The Consumer Financial Protection Bureau apparently skipped these lessons. Despite many warnings, the CFPB has proposed a rule that could require consumers to click on hyperlinks in unfamiliar emails. The proposal allows debt collectors to deliver important information about a debt and a consumer’s rights via links in text messages and emails—without first obtaining consent to electronic communications, as is normally required under federal law.

Debt collectors are required to send a “validation notice” that tells a consumer when a debt has been placed in collection and that the consumer has the right to get information to be able to verify or dispute it. When Congress enacted the Fair Debt Collection Practices Act in 1977, it considered the validation notice critical to minimizing mistaken identity and errors on the amount or existence of a debt.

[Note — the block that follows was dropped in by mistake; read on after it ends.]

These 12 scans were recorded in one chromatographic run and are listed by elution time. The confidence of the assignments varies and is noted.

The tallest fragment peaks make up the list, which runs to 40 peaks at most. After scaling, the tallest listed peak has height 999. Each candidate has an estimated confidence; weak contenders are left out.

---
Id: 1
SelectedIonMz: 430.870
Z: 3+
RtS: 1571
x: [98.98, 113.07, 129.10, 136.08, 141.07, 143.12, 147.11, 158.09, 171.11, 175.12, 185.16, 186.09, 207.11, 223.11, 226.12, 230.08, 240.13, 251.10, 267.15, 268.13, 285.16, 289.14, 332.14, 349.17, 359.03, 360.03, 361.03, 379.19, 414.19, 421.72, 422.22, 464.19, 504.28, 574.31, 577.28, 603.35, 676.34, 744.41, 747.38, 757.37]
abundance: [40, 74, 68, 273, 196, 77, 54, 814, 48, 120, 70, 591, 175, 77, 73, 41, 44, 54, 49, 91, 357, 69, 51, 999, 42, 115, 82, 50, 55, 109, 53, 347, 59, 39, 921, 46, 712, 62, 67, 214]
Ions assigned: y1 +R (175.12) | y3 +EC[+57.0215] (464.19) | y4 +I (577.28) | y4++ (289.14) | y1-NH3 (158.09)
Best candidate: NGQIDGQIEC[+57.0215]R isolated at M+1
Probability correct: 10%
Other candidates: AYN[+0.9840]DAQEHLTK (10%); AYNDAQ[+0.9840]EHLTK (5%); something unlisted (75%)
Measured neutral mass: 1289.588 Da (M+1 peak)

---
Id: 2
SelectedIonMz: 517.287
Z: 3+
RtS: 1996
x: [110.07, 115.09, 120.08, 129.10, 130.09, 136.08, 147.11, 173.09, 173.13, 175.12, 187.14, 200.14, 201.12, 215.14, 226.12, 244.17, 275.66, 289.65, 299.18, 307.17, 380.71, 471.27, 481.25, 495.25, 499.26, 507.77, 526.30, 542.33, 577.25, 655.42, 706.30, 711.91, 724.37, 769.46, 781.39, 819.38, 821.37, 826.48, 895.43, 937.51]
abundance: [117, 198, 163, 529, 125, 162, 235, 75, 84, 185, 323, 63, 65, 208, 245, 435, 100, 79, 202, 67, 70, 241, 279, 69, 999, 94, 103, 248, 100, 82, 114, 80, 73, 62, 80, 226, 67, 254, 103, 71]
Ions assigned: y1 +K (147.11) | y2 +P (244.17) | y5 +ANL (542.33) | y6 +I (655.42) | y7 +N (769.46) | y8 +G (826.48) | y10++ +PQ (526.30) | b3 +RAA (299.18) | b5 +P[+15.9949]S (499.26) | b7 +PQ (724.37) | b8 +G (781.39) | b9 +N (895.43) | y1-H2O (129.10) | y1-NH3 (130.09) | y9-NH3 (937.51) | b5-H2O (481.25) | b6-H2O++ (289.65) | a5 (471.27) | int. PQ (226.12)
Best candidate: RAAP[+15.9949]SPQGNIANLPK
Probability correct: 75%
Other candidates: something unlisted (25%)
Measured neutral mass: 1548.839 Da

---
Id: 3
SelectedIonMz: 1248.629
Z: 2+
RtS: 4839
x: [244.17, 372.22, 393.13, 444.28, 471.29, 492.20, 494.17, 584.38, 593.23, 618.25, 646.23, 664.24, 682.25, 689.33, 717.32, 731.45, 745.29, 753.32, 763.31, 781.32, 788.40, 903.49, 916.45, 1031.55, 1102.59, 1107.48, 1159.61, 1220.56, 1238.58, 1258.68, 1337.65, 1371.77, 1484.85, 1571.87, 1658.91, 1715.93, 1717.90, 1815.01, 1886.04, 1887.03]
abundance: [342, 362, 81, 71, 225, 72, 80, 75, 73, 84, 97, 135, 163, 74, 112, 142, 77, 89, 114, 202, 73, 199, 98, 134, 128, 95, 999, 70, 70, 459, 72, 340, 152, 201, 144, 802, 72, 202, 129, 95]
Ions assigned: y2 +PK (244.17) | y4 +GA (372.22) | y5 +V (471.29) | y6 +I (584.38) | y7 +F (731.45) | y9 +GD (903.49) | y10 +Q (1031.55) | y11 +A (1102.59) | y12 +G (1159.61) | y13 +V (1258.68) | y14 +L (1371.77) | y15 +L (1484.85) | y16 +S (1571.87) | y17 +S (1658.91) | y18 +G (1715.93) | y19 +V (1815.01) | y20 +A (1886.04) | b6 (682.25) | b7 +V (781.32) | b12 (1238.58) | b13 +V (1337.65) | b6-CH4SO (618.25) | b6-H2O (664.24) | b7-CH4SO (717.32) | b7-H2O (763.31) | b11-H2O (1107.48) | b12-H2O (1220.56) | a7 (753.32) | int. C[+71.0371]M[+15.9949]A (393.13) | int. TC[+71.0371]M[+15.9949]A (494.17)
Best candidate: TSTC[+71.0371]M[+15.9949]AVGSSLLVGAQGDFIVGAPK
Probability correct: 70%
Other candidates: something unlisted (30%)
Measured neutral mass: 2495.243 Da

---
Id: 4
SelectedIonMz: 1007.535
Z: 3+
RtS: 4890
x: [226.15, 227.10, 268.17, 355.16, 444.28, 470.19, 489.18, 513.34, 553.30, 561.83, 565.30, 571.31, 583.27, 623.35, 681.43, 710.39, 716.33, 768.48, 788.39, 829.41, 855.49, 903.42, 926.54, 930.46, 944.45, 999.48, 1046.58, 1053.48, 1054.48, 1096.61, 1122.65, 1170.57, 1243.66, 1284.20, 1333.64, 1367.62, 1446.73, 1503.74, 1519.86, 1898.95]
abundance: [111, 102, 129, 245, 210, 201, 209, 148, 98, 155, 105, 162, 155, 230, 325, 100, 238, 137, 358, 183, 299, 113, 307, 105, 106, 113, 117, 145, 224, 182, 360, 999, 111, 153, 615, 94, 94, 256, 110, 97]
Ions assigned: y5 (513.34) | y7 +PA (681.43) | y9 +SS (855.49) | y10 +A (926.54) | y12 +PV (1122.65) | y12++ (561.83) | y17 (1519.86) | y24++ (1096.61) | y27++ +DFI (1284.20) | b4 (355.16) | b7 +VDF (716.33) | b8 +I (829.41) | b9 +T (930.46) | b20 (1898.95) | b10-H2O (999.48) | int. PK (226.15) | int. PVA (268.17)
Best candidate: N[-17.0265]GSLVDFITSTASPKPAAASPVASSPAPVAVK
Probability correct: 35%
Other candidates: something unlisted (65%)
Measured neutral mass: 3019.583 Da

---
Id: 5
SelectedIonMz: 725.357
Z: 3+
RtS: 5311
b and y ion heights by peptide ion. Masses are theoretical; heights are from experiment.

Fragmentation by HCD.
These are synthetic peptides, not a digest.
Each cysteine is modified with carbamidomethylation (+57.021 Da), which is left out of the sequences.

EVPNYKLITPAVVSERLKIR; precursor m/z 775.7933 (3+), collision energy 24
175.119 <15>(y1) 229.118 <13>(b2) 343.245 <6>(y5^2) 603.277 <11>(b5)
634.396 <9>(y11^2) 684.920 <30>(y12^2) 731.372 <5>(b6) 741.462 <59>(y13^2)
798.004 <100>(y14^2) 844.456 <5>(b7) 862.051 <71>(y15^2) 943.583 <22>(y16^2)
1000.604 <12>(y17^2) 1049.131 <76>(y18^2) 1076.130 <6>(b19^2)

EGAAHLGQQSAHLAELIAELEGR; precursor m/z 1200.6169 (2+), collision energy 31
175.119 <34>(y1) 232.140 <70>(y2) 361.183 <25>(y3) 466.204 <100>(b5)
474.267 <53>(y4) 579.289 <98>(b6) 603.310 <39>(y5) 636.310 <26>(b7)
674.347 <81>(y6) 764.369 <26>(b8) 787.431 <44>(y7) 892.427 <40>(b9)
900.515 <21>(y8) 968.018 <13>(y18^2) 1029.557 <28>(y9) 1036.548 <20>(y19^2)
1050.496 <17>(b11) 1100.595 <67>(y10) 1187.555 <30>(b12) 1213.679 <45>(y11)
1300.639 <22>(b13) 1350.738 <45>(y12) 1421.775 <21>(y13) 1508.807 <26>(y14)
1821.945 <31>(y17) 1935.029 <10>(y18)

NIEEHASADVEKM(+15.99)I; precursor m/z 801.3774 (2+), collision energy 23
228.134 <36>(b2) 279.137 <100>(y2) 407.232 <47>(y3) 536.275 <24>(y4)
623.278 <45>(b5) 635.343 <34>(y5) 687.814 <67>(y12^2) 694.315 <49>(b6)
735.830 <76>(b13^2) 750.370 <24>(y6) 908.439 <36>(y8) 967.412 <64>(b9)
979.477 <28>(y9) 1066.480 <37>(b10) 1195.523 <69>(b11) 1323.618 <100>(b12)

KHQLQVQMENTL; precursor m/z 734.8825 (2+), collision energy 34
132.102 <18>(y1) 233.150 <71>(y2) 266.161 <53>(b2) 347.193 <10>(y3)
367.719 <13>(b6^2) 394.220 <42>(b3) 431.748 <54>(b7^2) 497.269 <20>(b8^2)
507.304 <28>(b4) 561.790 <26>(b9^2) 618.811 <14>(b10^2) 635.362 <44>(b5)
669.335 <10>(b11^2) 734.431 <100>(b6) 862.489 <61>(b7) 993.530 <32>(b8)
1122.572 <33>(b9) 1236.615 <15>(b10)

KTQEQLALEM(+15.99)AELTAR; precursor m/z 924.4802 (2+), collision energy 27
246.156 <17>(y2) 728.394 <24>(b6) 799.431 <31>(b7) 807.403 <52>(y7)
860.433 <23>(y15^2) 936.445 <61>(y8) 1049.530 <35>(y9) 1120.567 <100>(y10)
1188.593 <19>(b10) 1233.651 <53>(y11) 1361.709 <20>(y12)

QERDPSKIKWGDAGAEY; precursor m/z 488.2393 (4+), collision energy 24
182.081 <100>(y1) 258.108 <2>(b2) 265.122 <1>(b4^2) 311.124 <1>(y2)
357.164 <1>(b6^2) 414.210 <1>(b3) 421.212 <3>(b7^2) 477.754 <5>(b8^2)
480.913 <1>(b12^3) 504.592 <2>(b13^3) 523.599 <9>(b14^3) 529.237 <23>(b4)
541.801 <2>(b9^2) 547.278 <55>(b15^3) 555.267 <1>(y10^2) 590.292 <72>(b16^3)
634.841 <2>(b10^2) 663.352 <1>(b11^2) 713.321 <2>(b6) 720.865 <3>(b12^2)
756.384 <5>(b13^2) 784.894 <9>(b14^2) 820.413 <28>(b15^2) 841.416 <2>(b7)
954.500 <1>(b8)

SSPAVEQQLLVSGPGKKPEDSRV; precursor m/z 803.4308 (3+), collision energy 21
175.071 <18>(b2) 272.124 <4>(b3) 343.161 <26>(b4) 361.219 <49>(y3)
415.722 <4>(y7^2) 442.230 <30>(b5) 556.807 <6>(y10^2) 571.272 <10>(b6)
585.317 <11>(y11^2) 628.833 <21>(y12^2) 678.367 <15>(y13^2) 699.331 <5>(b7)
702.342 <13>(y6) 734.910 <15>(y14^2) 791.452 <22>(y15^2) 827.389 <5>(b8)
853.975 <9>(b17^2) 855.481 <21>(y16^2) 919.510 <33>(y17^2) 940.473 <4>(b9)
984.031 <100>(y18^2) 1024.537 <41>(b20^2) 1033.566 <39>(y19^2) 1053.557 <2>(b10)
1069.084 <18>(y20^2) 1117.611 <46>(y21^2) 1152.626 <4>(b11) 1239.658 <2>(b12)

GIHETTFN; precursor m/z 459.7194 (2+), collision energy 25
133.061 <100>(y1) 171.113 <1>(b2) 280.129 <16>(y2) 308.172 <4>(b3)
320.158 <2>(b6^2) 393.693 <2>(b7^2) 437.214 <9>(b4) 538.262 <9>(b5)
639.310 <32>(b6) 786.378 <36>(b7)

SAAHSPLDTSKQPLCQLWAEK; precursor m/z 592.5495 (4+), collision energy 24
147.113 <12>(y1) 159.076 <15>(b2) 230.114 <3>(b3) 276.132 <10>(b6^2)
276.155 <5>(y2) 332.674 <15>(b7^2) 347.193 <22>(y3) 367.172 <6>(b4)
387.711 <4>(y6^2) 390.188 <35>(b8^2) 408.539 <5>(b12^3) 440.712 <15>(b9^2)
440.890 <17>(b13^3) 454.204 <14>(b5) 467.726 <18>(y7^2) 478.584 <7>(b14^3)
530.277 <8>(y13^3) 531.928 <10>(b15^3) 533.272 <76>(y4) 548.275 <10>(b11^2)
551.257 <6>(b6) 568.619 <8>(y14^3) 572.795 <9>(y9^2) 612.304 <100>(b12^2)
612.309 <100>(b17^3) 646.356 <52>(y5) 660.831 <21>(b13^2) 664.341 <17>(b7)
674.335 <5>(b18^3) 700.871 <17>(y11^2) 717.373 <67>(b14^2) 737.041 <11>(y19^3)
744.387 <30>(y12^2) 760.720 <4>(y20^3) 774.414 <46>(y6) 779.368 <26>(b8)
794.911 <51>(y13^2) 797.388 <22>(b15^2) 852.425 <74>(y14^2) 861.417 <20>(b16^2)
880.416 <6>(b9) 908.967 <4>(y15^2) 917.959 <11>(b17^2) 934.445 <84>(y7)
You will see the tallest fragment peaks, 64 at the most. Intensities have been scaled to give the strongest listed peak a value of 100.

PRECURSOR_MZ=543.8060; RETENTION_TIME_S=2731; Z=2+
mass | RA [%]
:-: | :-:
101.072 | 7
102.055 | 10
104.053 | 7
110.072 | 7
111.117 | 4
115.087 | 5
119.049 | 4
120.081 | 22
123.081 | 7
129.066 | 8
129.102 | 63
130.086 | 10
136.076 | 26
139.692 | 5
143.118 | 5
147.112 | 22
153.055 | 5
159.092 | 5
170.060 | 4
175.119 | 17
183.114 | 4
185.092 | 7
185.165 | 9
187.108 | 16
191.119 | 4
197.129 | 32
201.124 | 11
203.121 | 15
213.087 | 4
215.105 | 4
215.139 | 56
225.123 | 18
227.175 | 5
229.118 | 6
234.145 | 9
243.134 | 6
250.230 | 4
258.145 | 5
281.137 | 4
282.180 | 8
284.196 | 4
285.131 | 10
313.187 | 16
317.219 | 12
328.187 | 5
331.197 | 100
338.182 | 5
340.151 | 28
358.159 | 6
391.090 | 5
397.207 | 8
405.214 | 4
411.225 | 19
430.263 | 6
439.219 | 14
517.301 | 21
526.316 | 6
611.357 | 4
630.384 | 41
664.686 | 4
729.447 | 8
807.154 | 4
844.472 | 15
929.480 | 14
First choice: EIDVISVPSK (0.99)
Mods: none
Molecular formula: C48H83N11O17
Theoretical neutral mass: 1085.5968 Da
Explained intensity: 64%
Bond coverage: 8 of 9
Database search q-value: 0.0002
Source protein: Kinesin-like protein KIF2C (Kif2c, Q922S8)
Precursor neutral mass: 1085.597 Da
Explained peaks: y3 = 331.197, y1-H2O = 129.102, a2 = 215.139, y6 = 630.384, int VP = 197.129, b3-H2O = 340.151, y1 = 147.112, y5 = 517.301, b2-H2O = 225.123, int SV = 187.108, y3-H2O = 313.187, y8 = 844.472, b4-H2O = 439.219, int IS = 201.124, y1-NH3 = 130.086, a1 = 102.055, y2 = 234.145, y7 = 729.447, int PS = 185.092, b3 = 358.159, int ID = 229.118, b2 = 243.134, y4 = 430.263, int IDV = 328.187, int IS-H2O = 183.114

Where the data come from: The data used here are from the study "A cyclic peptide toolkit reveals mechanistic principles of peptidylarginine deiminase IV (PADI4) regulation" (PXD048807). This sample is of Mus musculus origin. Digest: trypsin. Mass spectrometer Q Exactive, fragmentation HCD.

The risk of collectors going after the wrong person or wrong amount is much greater today. Since 1977, a new industry has bloomed: debt buying. As director of the FTC’s Bureau of Consumer Protection, I initiated a 2013 study that found nine of the largest debt buyers alone collectively held a debt of $143 billion from more than 90 million consumers. (As of 2017, two of the largest debt buyers, Encore Capital Group and Portfolio Recovery Associates, held a combined debt of$17.6 billion, about the GDP of Iceland.) Debt buyers sell and resell debts for years on end, typically without account records verifying that the debts are accurate, making the validation notice even more essential. Without one, a consumer won’t be told how to dispute a debt, and they may be harassed for a debt they do not owe. According to an analysis of the CFPB’s complaint database, 44 percent of complaints against debt collectors concern attempts to collect a debt that the complainant does not owe. Worse yet, the collector could report the debt to credit reporting agencies, damaging the person’s credit, or even bring suit.

Read the complete article here.

The 9th Circuit just blew up mandatory arbitration in consumer cases

From today’s Reuter’s Online News: